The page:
An exploration of the architect's new relationship with resources, including mycelium
In "In Vivo", Bento and Vinciane Despret question our system of extractivist production by identifying and developing construction alternatives using materials derived from living organisms and the imagery that accompanies them. Their installation experiments with natural, living materials, including raw earth and mycelium (the vegetative part of fungi) on a large scale, while the Pavilion catalogue explores our future condition in light of this little-known world.
The curators have turned the Belgian Pavilion into a place where alternative resources from the world of construction can be experienced in a sensitive way and where the development process of some of them can be played out.
In the central room, the curators use natural, living materials, experimenting with the installation of panels of mycelium (the vegetative part of fungi) in a spectacular wooden structure (12m long x 6m wide x 6m high) and resting on a floor of raw earth from excavated soil. This provides an opportunity for visitors to experience the sensory, tactile, acoustic and poetic characteristics of these materials. Mycelium, wood and earth all stem from the urban area of Brussels with a view to an ultra-local, sustainable supply. The structure has been designed to be specifically dismantled and its elements will be given a second life in Venice by the local company Re-Biennale, which has been appointed to assemble and dismantle the installation.
With the adjoining rooms dedicated to the process of experimentation and fabrication of the installation created by Bento, the installation is akin to one of the "laboratories of the future" that the curator Lesley Lokko has called for in this 18th edition. It is an open door to another way of creating architecture, based on local resources, which is conducive to the emergence and development of new channels for living materials in Belgium and beyond...
The catalogue is presented as a narrative of anticipation that the advent of the 'mycelocene', a new era characterized by the recognition of sponges and their relationship with humans, and takes as its starting point the proposal made in 2023 by the Bento architects by looking at the possibilities it opens up.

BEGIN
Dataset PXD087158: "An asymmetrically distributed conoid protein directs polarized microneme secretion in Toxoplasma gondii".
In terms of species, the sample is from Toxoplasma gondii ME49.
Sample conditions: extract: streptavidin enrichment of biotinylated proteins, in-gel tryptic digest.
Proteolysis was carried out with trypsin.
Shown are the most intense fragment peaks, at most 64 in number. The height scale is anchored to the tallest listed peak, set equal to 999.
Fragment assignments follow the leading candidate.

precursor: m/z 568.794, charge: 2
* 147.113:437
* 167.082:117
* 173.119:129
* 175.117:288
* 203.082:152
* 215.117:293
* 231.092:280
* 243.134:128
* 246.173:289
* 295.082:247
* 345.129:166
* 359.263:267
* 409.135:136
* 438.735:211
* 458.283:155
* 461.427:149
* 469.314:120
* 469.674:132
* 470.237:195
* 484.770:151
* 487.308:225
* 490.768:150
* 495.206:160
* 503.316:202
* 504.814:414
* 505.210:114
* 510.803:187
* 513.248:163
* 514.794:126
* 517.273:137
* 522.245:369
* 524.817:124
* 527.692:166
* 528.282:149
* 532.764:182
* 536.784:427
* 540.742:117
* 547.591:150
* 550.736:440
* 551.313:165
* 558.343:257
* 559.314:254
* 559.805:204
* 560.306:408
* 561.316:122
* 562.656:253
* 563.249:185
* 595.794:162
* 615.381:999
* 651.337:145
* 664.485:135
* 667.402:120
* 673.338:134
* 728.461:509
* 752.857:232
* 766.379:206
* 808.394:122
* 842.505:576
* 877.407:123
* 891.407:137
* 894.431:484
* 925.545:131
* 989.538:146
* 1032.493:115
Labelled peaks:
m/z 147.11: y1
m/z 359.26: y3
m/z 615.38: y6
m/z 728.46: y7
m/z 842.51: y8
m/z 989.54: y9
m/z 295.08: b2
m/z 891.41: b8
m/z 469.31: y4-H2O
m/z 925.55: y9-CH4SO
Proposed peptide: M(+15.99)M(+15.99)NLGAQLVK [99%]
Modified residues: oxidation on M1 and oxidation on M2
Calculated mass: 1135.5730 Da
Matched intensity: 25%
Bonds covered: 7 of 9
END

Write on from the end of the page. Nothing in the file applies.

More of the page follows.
Based on clues and fragments collected by Christine Aventin and Vinciane Despret, this investigation brings together a variety of archives, including correspondence, extracts from mycological and philosophical texts, an anthropologist's field notebooks, and reports by psychologists, historians and experts in therolinguistics (the discipline that studies non-human languages and literature).
The text evokes the entanglement of mycelium networks that are at the heart of the research on materials exhibited at the Belgian Pavilion at the 18th International Architecture Exhibition in the form of a heterogeneous, non-linear whole that brings together current scientific research and fictional proposals.
Founded in Brussels in 2019 by Florian Mahieu, Charles Palliez and Corentin Dalon (graduates of the Faculty of Architecture La Cambre Horta of the Free University of Brussels), Bento is an association of architects that puts the experimentation of matter at the centre of its reflections. Living matter questions the sustainability of our current production methods and their impact on our way of life. Starting from this observation and/or this obligation, Bento's architects make a point of exalting it, of going beyond it, to build a bridge between architecture, art and design.
It is on the basis of these reflections that Bento was awarded the Europan 16 prize on the CIVA site in Brussels. Florian Mahieu (born in 1993 in Saint-Ghislain, Belgium), Corentin Dalon (born in 1993 in Lyon, France) and Charles Palliez (born in 1993 in Lille, France) are currently participating in the development of mycelium recipes, in order to bring Bento to a new scale, by structuring a Belgian sector with producers and a microbiologist, who are also present in the team.
Vinciane Despret (born in 1959 in Brussels, Belgium) holds a doctorate in philosophy and a degree in psychology from the University of Liège, where she is now a lecturer. She also teaches ethology and psychology at the (French-language) Free University of Brussels. She has written numerous books, the best known of which are Au bonheur des morts (To the Joy of the Dead) and Habiter en oiseau (Living as a Bird). She has curated exhibitions in Belgium and abroad, given numerous lectures and directed several research projects.
The installation has been produced with the collaboration of Corentin Mahieu (designer), Juliette Salme (anthropologist), Corentin Mullender (Microbiologist), Etienne Blais, Elise Elsacker, Simon Vandelook, Eveline Peeters, Lars Dittrich (VUB/ Researchers) and Kluut (Paul Thoreau & Rodolphe de Brabandere, Video).
Providers: BC materials (earth), Sonian Wood (wood), Permafungi (mycelium panels).
The catalogue has been produced with the collaboration of Juliette Salme, anthropologist, Christine Aventin, novellist and Studio Le Roy Cleeremans, designer and typographist.
Public structural Partner
Reynaers aluminium & Forster